Denise Beyer's Blog
If this is your first home sale, you might be wondering about what your requirements are in terms of home inspections. A vital step in the closing process, professional home inspections are typically included in real estate contracts as a contingency (the sale is dependent upon their completion).
But, are there any situations in which a seller would get a home inspection?
In today’s post, we’re going to talk about why sellers might want to get their home inspection and how it could be useful to the home sale process overall.
To diagnose problems with your home
When you’re deciding on the asking price of your home, you’ll want to take into account all of the things that could potentially drive that price down. Inspectors will look for a number of issues in your home, which can save you from any surprises when a potential buyer orders their inspection of your home.
The further along in the home sale process when you discover an expensive repair that needs to be made, the more complicated it makes your home sale.
So, if you’re in any doubt about whether your home will need repairs now or in the near future, ordering an inspection could be a safe option.
What do inspectors look for?
When inspecting your home, a licensed professional will look at several things:
Exterior components of your home, such as cracks or broken seals on exterior surfaces, garage door function and safety, and so on.
The structural integrity of your home; checking your foundation for dangerous cracks where moisture can enter and cause damage in the form of mold or breaks in the foundation.
The roof of your home will be checked for things like broken or loose shingles or nearby tree branches that could damage your home or nearby power lines in a storm.
The HVAC system will be tested to make sure it’s running properly and efficiently and also that vents are clean and clear of debris.
Interior components of your home will be checked for safety and damage from things like pests and water damage.
Will the seller still order an inspection if my home just had one?
An inspection contingency is built into almost all real estate contracts to protect the interests of the buyer and seller alike.
In most circumstances, a buyer will want to get their own inspection performed. After all, they don’t know who you went to for an inspection and whether they were licensed in your state.
The bottom line
Ultimately, if you’re planning on selling your home in the near future and aren’t sure if your home may have any underlying issues, it’s usually a good idea to get an inspection to make sure you can plan for any repairs or inform potential buyers of any issues with your home.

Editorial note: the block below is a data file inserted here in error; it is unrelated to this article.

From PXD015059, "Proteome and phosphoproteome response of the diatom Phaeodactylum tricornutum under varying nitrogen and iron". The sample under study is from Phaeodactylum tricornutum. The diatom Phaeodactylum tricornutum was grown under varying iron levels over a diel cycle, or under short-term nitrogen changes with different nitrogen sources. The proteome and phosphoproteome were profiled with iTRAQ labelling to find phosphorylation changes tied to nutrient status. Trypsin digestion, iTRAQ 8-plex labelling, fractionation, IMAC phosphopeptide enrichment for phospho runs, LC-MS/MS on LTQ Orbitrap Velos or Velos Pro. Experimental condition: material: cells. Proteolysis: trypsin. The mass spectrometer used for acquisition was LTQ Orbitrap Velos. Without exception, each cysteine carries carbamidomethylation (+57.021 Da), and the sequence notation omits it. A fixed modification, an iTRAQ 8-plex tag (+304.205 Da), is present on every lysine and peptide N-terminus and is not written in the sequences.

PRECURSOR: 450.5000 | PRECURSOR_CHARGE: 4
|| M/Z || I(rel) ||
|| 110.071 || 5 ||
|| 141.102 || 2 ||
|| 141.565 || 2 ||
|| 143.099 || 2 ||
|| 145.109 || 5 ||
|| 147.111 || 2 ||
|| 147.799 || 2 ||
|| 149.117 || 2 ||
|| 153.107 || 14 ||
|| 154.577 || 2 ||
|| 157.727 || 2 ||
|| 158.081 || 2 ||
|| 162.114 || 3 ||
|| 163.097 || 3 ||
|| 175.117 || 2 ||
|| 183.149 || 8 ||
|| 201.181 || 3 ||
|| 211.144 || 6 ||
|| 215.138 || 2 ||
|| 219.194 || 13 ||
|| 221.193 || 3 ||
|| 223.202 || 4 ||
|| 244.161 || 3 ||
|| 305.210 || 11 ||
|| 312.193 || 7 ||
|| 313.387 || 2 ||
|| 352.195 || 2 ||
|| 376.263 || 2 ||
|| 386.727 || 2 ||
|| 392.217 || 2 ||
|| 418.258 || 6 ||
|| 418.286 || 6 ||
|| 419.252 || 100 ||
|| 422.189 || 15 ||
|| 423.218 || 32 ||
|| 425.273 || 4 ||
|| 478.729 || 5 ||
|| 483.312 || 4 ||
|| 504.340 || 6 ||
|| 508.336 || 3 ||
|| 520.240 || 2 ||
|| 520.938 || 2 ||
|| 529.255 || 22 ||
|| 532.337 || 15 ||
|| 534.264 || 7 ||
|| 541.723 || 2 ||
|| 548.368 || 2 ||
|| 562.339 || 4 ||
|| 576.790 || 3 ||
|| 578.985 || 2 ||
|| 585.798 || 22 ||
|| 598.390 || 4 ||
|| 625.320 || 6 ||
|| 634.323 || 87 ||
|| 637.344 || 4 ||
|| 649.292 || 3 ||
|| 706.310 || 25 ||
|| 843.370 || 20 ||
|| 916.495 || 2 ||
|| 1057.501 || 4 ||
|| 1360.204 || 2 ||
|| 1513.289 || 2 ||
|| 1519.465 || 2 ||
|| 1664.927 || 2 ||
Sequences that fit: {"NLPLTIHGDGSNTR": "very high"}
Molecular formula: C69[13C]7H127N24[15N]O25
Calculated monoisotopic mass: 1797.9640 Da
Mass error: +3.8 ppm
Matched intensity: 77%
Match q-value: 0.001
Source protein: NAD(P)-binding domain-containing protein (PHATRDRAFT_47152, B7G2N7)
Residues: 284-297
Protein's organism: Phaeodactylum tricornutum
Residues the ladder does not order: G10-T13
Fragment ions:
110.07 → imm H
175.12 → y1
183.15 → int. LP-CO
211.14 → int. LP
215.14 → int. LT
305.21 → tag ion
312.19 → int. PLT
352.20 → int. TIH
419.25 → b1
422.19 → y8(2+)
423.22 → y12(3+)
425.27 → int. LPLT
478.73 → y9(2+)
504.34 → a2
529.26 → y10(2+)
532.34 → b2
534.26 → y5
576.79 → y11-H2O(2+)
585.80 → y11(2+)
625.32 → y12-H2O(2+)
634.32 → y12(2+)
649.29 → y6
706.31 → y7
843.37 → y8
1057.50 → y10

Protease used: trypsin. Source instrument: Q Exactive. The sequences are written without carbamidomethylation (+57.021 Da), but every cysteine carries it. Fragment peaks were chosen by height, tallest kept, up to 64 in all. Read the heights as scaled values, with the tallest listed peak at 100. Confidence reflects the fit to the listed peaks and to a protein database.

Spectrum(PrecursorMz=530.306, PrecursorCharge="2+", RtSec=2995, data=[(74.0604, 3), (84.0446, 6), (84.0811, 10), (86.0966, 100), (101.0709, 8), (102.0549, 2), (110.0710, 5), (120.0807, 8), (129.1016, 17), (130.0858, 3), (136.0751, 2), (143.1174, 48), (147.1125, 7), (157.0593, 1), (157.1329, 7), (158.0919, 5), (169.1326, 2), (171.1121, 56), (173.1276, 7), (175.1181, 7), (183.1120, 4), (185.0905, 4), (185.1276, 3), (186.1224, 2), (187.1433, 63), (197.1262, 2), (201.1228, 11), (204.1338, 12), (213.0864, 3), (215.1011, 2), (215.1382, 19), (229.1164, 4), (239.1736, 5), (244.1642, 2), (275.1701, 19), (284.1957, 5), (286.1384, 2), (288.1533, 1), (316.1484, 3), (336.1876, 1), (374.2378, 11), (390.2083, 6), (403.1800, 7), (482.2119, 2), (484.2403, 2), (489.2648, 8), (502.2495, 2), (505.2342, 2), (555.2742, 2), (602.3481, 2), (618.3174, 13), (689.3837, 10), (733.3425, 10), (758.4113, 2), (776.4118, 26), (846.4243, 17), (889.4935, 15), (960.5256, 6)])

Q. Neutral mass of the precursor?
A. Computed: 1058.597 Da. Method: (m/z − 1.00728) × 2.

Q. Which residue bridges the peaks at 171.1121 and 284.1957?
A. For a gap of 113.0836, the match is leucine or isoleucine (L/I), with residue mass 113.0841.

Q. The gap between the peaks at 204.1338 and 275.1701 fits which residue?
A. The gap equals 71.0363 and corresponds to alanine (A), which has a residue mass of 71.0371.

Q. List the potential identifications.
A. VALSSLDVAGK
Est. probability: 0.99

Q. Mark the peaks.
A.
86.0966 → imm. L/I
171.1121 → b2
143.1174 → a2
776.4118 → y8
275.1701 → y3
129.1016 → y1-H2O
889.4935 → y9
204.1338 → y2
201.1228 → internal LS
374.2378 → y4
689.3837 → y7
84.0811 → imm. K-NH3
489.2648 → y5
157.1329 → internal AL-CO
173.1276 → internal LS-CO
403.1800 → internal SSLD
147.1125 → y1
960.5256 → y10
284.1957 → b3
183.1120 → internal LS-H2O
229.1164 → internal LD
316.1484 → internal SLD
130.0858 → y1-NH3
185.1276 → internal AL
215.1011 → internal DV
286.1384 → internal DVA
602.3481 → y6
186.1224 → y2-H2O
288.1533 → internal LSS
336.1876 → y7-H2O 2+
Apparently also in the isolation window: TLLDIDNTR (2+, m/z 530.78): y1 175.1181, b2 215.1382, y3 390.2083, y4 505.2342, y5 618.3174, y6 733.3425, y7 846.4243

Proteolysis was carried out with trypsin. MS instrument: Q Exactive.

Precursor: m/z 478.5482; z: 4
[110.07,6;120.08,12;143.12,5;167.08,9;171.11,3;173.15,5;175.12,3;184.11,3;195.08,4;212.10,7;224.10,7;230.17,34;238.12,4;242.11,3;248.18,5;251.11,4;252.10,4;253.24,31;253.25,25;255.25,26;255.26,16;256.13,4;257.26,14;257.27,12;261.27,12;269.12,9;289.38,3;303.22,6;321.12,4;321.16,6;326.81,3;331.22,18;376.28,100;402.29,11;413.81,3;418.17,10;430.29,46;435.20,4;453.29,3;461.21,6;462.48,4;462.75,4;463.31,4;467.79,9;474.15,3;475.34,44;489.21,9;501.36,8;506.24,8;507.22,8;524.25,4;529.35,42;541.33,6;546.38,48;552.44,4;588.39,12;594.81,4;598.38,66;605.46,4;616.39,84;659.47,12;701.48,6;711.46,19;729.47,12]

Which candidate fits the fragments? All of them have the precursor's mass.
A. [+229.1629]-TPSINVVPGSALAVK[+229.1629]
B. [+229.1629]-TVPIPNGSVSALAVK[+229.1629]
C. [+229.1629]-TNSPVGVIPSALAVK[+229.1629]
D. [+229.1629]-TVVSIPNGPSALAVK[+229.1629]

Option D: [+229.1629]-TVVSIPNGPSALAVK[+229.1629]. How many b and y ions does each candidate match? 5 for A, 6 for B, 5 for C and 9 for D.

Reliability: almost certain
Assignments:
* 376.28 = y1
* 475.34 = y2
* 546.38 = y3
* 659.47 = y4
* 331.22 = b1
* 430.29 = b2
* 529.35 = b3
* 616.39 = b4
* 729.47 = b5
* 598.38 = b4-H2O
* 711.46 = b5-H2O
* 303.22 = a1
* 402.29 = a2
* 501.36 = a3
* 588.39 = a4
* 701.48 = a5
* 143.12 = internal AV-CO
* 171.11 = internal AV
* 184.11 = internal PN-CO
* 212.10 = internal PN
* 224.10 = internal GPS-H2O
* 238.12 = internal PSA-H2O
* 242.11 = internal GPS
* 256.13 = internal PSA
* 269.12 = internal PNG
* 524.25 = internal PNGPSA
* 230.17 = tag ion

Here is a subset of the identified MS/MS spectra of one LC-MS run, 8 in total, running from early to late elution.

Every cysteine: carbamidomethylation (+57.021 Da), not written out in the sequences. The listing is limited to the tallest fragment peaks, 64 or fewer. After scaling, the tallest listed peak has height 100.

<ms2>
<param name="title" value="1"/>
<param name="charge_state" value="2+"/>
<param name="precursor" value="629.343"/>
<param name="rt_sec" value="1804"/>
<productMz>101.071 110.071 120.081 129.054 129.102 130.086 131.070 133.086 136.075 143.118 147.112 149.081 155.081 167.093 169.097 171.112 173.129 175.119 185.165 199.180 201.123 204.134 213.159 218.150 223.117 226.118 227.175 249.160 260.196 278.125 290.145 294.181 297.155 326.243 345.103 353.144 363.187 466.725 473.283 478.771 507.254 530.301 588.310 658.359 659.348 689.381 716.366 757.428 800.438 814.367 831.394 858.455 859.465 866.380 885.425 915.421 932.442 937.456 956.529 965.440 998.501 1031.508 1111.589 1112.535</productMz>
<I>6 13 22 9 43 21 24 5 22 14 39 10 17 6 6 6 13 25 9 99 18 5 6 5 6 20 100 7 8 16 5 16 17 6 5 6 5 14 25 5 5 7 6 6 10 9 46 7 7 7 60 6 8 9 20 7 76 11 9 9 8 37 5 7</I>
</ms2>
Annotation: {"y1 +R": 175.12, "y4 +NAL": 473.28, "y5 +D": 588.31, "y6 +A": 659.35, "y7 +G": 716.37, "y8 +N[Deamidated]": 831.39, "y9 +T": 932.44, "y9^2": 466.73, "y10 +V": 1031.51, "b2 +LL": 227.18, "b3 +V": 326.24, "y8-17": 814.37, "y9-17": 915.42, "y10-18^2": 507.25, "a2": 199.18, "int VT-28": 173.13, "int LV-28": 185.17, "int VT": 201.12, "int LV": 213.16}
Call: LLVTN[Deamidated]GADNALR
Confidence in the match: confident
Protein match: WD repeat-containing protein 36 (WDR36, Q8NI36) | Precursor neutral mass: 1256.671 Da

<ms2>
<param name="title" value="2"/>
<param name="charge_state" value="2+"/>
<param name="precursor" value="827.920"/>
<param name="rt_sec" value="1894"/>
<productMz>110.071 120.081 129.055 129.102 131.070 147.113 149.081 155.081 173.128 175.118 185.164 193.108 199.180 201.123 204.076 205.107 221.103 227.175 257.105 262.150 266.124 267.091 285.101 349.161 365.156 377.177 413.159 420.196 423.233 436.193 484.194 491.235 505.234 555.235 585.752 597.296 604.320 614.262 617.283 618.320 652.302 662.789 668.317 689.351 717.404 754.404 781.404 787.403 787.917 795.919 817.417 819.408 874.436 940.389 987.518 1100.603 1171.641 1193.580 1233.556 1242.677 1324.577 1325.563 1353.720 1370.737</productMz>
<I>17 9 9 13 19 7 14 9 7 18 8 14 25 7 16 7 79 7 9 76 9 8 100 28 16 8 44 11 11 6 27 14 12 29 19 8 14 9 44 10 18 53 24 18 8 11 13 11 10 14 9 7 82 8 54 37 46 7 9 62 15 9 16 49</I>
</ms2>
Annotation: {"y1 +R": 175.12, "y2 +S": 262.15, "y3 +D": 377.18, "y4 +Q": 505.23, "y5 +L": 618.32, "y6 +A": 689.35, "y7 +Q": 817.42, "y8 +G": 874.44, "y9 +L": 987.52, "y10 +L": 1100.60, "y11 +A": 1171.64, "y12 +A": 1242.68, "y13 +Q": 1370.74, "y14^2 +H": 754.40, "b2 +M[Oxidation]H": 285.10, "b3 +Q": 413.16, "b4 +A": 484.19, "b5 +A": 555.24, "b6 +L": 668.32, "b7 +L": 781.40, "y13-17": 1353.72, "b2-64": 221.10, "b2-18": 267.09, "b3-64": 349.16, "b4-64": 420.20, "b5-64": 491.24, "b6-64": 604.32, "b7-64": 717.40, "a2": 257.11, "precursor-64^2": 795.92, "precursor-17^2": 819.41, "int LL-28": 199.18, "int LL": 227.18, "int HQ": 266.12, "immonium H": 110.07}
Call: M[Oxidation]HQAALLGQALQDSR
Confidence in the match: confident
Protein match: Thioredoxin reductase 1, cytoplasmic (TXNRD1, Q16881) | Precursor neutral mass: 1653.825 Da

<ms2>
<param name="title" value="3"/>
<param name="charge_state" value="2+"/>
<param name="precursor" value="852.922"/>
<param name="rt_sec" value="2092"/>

Ready to choose a home inspector before you finalize a house purchase? Ultimately, there are many key questions you'll want to ask your home inspector to ensure he or she has what it takes to assess a house, including:
1. What are your qualifications?
Choosing a home inspector who understands the ins and outs of reviewing a property is paramount. Thus, you'll want to evaluate a candidate's credentials closely to guarantee he or she knows how to inspect all aspects of a residence.
Find out about a home inspector's skills and background. By doing so, you can understand how this professional has approached home inspections in the past.
Also, retrieve copies of a home inspector's past house evaluations and find out if he or she is a member of national or state home inspector associations. Evaluating a home inspector's past reports will provide you with an example of what to expect from this professional during your home assessment. Meanwhile, a home inspector who is a member of a national or state home inspector association likely possesses training and certifications that may help him or her stand out from other home inspectors in your area.
2. Can you provide references?
Were past clients satisfied or dissatisfied with a home inspector? Ask a home inspector to provide references, and you'll be able to learn about past clients' experiences in no time at all.
Don't forget to check out client reviews on Yelp, Angie's List and other professional review websites too. This will enable you to better understand if a particular home inspector is the right professional to assess your residence.
3. Do you possess errors and omissions insurance?
In some instances, a home inspector may make mistakes during a house assessment that he or she probably should have noticed. If a home inspector possesses errors and omissions insurance, however, you may be protected in this scenario.
Errors and omissions insurance offers professional liability coverage for home inspectors. This means a home inspector who holds errors and omissions insurance will be able to cover the costs associated with an error that you feel he or she should have caught during a house inspection.
Be on the lookout for a home inspector who will require you to sign a waiver limiting his or her liability as well. If a home inspector requires a waiver, you may be held responsible for any home problems that this professional misses during a house assessment.
Searching for a home inspector can be tricky, especially if you're trying to navigate a complex homebuying process. But if you spend some time reviewing a broad array of home inspectors, you should have no trouble finding a home inspector who can meet or exceed your expectations.
Don't forget to rely on your real estate agent for support as you search for a qualified home inspector. Your real estate agent may be able to recommend home inspectors in your area and help take the guesswork out of discovering the ideal home inspector so you can finalize your house purchase.